BICYCLE DUTCH

All about cycling in the Netherlands

When a video goes viral

One of my videos went viral… again… and while that is in itself rather pointless, it does make clear that a lot of people in the world are completely in the dark when it comes to every day cycling. I published the video over a year ago. It shows a cycle path in Utrecht near the central railway station where all the main cycle routes of Utrecht come together.

The Utrecht morning bicycle rush hour in 2010

The Utrecht morning bicycle rush hour in 2010

The video was meant to simply show the huge number of cyclists that pass this particular point. But since the attention span of many people is rather short on YouTube I decided to speed it up so they wouldn’t zap away. This unfortunate decision somehow made the video very attractive for a much larger audience than it was intended for. Numerous sites showed it. Sites that have absolutely nothing to do with cycling advocacy. Most viewers obviously didn’t have a clue about cycling, especially the ‘every day type cycling’ in the Netherlands. And this was painfully reflected in a lot of the almost 1,000 comments. Very weird: the word ‘car’ was used most in those comments (71x) closely followed by ‘fat’ (52x) and ‘American(s)’ (41x). Strange, because the last time I looked there were no ‘fat American cars’ in the video at all… Granted, ‘Wow’ and ‘Awesome’ were also used 15 and 14 times respectively. But someone shouted ‘fake’ as well and there are those who think they know from watching this 2 minute video that there are no cars in the Netherlands. A country which they feel must be a third world country where people are obviously too poor to drive a car like the rest of the developed world. The lack of helmets (a word used 64 times) was apparently also very striking to a lot of viewers. Some really seem to think all the cyclists in the video will be vegetables soon. Completely clueless about how safe it really is to cycle, especially in the Netherlands. That there is only a handful of countries where helmets are worn –the ones they live in– is too hard to grasp for a staggering number of commenters. This sort of ignorance was also displayed on US television in SportsNation that showed a tiny fragment of the video in a segment called ‘Weird Web Stories’ [but has since been taken off line]. That was in itself insulting enough, but they also decided to add ‘1920s tooting car sounds’ while saying things like: “Amazing there aren’t more accidents”. And “I’ll be at work in two and a half hours”, “Plus, what if I wanted to go to the drive thru and get food? … you can’t carry it!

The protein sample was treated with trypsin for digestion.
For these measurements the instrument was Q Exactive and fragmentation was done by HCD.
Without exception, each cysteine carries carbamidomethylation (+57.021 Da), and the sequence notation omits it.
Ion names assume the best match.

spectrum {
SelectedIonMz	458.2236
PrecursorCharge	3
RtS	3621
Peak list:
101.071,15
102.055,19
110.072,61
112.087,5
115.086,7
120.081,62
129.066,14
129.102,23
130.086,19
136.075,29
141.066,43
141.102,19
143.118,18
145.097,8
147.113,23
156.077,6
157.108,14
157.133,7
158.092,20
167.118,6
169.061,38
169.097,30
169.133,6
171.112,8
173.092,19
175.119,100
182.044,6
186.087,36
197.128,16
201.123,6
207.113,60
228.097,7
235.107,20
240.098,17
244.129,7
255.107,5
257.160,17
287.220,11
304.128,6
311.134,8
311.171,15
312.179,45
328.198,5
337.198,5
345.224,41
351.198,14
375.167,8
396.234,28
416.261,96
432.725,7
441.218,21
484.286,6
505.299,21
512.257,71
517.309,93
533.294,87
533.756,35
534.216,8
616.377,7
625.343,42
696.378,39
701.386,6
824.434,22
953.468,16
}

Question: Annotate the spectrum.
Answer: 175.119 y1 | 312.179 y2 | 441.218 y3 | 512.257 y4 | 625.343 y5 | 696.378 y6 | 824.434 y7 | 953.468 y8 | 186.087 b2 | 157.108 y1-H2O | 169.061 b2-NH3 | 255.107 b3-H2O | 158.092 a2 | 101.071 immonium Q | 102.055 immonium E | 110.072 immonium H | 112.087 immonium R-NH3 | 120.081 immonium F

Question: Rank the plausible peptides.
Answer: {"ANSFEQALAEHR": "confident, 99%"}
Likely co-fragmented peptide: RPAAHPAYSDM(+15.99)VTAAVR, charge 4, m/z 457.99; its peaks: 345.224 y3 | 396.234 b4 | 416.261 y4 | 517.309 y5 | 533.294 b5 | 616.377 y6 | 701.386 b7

SportsNation on US television showed the video in the segment ‘Weird Web Stories’

SportsNation on US television showed the video in the segment ‘Weird Web Stories’

A Dutch site picked up on the buzz too. The Dutch commenters had -in turn- a good laugh about the non-Dutch commenters. Making it a freak show in a freak show. Oh, and some other Dutch site assumed a foreigner had filmed it. As no one in the Netherlands would have filmed something so ordinary. All this was good for half a million views and then things calmed down a bit. But last week, a year later, the video made it to ‘reddit’, a site with the subtitle: ‘the front page of the internet’. They at least have a lot of visitors. Good for 100,000 views in just one night. After which the video was picked up by YouTube itself, placing it on the top ten trending videos for last week. Now that really made the video go viral. We are now nearing one million views. The press picked it up too. Dutch quality paper NRC proved equally surprised about all the fuzz like many Dutch before them. A pity they referred to one of the numerous rip versions of the video that can be found all over the internet. (And I really do mean everywhere!) And now CBS News chimed in too. You guessed it: in the section ‘Strange News’. Their conclusion: “on the one hand, healthier living; on the other hand, a brand new infuriating and stressful situation to deal with. I think I’ll just stick to the subway and avoid it altogether, thank you very much”. More people -even on cycling blogs- have commented that the traffic situation in the video looks so intimidating. This has probably to do with the fact that the images were sped up four times. So maybe it is time for an all new and improved version. Here it is, the same location, a little over one year later, showing five minutes of real time bicycle rush hour. Nothing more, nothing less.